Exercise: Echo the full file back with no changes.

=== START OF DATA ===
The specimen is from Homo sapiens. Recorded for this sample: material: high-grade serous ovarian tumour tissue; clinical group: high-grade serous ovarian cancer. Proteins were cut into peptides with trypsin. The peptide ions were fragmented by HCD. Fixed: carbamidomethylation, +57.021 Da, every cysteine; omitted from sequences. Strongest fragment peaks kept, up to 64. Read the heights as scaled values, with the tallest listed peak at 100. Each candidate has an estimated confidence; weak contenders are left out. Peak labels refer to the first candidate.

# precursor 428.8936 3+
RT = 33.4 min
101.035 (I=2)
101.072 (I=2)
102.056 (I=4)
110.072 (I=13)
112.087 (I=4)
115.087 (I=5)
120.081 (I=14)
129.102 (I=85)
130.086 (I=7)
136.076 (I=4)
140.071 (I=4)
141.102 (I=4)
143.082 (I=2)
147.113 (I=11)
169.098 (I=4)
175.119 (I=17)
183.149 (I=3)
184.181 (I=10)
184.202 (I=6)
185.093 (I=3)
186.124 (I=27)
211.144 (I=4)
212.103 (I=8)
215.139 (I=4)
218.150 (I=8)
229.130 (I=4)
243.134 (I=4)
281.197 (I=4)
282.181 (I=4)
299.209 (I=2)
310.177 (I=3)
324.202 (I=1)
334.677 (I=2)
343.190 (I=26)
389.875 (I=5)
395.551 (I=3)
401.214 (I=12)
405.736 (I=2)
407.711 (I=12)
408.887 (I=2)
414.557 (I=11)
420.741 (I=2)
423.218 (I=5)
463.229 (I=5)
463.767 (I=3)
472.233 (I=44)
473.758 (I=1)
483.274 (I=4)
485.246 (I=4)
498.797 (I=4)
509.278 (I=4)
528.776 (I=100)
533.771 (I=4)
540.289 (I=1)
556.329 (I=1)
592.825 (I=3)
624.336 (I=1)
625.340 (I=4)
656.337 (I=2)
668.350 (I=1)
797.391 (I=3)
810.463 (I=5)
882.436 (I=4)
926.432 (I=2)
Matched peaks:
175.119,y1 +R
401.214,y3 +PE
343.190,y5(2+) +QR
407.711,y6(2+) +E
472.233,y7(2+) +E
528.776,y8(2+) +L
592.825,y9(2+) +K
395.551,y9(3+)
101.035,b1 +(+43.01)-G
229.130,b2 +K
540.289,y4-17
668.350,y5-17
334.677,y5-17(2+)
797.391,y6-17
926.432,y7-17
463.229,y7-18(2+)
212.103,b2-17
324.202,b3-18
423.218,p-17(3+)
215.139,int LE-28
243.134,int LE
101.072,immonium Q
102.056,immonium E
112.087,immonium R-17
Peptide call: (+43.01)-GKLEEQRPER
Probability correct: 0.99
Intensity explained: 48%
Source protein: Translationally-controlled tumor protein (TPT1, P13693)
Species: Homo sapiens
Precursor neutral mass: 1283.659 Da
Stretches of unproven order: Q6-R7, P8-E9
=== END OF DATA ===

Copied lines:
The specimen is from Homo sapiens. Recorded for this sample: material: high-grade serous ovarian tumour tissue; clinical group: high-grade serous ovarian cancer. Proteins were cut into peptides with trypsin. The peptide ions were fragmented by HCD. Fixed: carbamidomethylation, +57.021 Da, every cysteine; omitted from sequences. Strongest fragment peaks kept, up to 64. Read the heights as scaled values, with the tallest listed peak at 100. Each candidate has an estimated confidence; weak contenders are left out. Peak labels refer to the first candidate.

# precursor 428.8936 3+
RT = 33.4 min
101.035 (I=2)
101.072 (I=2)
102.056 (I=4)
110.072 (I=13)
112.087 (I=4)
115.087 (I=5)
120.081 (I=14)
129.102 (I=85)
130.086 (I=7)
136.076 (I=4)
140.071 (I=4)
141.102 (I=4)
143.082 (I=2)
147.113 (I=11)
169.098 (I=4)
175.119 (I=17)
183.149 (I=3)
184.181 (I=10)
184.202 (I=6)
185.093 (I=3)
186.124 (I=27)
211.144 (I=4)
212.103 (I=8)
215.139 (I=4)
218.150 (I=8)
229.130 (I=4)
243.134 (I=4)
281.197 (I=4)
282.181 (I=4)
299.209 (I=2)
310.177 (I=3)
324.202 (I=1)
334.677 (I=2)
343.190 (I=26)
389.875 (I=5)
395.551 (I=3)
401.214 (I=12)
405.736 (I=2)
407.711 (I=12)
408.887 (I=2)
414.557 (I=11)
420.741 (I=2)
423.218 (I=5)
463.229 (I=5)
463.767 (I=3)
472.233 (I=44)
473.758 (I=1)
483.274 (I=4)
485.246 (I=4)
498.797 (I=4)
509.278 (I=4)
528.776 (I=100)
533.771 (I=4)
540.289 (I=1)
556.329 (I=1)
592.825 (I=3)
624.336 (I=1)
625.340 (I=4)
656.337 (I=2)
668.350 (I=1)
797.391 (I=3)
810.463 (I=5)
882.436 (I=4)
926.432 (I=2)
Matched peaks:
175.119,y1 +R
401.214,y3 +PE
343.190,y5(2+) +QR
407.711,y6(2+) +E
472.233,y7(2+) +E
528.776,y8(2+) +L
592.825,y9(2+) +K
395.551,y9(3+)
101.035,b1 +(+43.01)-G
229.130,b2 +K
540.289,y4-17
668.350,y5-17
334.677,y5-17(2+)
797.391,y6-17
926.432,y7-17
463.229,y7-18(2+)
212.103,b2-17
324.202,b3-18
423.218,p-17(3+)
215.139,int LE-28
243.134,int LE
101.072,immonium Q
102.056,immonium E
112.087,immonium R-17
Peptide call: (+43.01)-GKLEEQRPER
Probability correct: 0.99
Intensity explained: 48%
Source protein: Translationally-controlled tumor protein (TPT1, P13693)
Species: Homo sapiens
Precursor neutral mass: 1283.659 Da
Stretches of unproven order: Q6-R7, P8-E9